Comparison of skin sympathetic nerve responses to isometric arm and leg exercise

Chester A. Ray, Thad E. Wilson

Research output: Contribution to journalArticlepeer-review

18 Scopus citations

Abstract

Measurement of skin sympathetic nerve activity (SSNA) during isometric exercise has been previously limited to handgrip. We hypothesized that isometric leg exercise due to the greater muscle mass of the leg would elicit greater SSNA responses than arm exercise because of presumably greater central command and muscle mechanoreceptor activation. To compare the effect of isometric arm and leg exercise on SSNA and cutaneous end-organ responses, 10 subjects performed 2 min of isometric knee extension (IKE) and handgrip (IHG) at 30% of maximal voluntary contraction followed by 2 min of postexercise muscle ischemia (PEMI) in a normothermic environment. SSNA was recorded from the peroneal nerve. Cutaneous vascular conductance (laser-Doppler flux/mean arterial pressure) and electrodermal activity were measured within the field of cutaneous afferent discharge. Heart rate and mean arterial pressure significantly increased by 16 ± 3 and 23 ± 3 beats/min and by 22 ± 2 and 27 ± 3 mmHg from baseline during IHG and IKE, respectively. Heart rate and mean arterial pressure responses were significantly greater during IKE compared with IHG. SSNA increased significantly and comparably during IHG and IKE (52 ± 20 and 50 ± 13%, respectively). During PEMI, SSNA and heart rate returned to baseline, whereas mean arterial pressure remained significantly elevated (Δ12 ± 2 and Δ13 ± 2 mmHg from baseline for IHG and IKE, respectively). Neither cutaneous vascular conductance nor electrodermal activity was significantly altered by either exercise or PEMI. These results indicate that, despite cardiovascular differences in response to IHG and IKE, SSNA responses are similar at the same exercise intensity. Therefore, the findings suggest that relative effort and not muscle mass is the main determinant of exercise-induced SSNA responses in humans.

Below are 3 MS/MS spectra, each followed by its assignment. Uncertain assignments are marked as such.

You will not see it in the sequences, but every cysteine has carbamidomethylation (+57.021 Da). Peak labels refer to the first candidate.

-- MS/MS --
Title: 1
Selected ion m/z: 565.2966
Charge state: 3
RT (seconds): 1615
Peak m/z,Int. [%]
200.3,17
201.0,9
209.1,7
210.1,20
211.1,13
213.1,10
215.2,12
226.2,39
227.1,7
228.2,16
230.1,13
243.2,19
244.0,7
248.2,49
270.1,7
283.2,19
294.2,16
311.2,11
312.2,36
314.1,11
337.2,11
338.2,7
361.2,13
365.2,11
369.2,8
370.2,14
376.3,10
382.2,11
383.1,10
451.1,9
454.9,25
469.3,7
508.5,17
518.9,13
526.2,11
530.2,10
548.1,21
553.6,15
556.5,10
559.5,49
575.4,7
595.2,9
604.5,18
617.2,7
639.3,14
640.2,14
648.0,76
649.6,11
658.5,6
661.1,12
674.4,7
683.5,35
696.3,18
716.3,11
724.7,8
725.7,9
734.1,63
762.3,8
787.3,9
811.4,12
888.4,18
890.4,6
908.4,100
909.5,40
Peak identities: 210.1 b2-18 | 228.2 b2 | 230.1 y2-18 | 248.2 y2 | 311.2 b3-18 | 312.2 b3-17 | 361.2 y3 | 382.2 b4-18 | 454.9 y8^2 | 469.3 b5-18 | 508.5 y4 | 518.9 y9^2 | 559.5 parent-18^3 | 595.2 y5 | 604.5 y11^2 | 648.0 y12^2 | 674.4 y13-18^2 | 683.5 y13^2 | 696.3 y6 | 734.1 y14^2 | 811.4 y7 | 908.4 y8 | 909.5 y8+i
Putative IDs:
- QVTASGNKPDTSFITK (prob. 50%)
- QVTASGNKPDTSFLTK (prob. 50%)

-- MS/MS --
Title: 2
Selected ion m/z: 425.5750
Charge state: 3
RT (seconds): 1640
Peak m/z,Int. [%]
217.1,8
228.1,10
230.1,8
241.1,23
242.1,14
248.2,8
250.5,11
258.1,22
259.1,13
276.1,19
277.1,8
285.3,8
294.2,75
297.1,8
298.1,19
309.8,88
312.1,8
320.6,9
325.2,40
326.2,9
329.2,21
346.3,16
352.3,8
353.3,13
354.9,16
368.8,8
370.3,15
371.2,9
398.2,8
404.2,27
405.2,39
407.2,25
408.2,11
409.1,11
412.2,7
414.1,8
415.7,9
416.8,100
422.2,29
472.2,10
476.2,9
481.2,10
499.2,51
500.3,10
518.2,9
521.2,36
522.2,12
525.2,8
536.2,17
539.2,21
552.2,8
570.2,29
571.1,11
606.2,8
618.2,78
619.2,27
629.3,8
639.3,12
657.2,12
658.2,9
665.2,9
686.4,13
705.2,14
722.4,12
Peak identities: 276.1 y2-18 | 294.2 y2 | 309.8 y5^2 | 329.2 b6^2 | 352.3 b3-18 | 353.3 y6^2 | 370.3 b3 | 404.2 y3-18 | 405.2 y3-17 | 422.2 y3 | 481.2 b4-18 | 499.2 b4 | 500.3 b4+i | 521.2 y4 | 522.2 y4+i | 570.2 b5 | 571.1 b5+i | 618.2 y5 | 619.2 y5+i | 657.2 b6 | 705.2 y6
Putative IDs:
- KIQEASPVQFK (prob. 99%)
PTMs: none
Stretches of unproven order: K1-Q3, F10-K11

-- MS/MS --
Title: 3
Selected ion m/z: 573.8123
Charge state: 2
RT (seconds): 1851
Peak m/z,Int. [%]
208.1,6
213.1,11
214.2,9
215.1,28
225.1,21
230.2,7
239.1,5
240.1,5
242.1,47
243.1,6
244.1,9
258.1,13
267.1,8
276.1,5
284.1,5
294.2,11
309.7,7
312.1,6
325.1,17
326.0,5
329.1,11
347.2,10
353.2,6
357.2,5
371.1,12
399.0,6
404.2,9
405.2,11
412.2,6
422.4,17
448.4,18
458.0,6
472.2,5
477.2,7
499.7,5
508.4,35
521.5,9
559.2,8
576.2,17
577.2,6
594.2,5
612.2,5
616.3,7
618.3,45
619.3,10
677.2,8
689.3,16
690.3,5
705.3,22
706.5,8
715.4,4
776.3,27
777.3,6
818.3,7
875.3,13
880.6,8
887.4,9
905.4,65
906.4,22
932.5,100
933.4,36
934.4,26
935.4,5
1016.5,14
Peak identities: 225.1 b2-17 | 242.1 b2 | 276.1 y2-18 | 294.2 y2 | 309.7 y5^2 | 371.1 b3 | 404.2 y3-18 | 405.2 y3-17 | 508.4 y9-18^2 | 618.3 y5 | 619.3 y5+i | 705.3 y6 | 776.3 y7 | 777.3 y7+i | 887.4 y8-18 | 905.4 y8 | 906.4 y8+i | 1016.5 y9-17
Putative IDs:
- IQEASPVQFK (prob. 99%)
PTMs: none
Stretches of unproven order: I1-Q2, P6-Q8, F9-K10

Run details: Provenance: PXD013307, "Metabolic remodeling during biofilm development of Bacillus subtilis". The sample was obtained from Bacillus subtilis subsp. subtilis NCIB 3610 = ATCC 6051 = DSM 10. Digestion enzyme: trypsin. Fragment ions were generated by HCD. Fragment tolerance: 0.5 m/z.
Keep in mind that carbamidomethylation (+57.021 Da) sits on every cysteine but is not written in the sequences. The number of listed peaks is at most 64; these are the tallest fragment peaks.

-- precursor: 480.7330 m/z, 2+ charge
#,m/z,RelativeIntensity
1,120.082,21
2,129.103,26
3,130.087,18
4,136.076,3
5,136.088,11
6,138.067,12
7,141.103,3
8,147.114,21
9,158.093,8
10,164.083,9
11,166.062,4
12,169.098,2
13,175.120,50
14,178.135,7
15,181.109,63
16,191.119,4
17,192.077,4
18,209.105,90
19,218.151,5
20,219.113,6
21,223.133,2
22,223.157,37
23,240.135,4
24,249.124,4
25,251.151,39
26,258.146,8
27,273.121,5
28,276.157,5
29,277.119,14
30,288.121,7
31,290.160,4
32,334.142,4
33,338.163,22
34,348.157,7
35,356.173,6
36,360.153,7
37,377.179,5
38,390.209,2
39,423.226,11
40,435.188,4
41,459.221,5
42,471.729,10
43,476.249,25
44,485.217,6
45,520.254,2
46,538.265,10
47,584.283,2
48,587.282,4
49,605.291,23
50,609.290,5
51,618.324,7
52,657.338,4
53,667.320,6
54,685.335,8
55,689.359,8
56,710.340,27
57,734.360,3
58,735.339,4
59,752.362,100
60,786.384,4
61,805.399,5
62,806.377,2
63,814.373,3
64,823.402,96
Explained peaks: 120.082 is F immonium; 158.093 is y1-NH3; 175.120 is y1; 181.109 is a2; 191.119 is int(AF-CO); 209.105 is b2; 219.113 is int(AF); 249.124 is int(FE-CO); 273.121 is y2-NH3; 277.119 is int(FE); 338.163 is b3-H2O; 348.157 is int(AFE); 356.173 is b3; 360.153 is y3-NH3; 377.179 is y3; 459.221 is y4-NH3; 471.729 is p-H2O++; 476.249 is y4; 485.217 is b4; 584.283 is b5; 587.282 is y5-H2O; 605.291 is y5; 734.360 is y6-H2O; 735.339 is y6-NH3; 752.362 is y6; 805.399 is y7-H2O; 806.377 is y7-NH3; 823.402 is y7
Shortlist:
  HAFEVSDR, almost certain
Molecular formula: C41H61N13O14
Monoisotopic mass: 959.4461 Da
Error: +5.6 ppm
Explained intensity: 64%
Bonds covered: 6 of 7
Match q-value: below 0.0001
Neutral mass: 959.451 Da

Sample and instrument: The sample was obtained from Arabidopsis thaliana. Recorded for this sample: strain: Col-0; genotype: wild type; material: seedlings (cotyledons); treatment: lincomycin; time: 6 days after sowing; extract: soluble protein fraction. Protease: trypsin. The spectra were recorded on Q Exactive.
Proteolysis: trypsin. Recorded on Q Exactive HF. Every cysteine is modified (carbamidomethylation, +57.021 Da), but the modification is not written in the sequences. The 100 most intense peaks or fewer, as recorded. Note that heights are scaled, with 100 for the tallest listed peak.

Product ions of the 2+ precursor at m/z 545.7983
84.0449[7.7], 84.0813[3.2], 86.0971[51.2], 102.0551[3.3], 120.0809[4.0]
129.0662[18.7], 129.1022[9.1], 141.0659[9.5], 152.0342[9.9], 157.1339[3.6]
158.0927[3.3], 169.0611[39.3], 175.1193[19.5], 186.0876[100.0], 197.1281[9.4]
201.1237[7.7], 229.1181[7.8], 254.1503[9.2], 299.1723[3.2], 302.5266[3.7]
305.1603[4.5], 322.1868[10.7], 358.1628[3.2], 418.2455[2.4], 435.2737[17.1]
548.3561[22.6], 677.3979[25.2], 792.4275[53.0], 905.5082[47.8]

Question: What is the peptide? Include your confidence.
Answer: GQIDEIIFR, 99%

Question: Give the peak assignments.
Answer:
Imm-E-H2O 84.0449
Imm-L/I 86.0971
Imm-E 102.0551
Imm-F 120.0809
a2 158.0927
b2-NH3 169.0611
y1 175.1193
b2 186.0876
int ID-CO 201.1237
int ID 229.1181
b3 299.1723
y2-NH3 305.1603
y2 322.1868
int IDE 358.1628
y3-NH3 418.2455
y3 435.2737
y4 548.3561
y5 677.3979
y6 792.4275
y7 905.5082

Original languageEnglish
Pages (from-to)160-164
Number of pages5
JournalJournal of Applied Physiology
Volume97
Issue number1
DOIs
StatePublished - Jul 2004

Keywords

  • Electrodermal activity
  • Microneurography
  • Skin blood flow

ASJC Scopus subject areas

  • Physiology
  • Physiology (medical)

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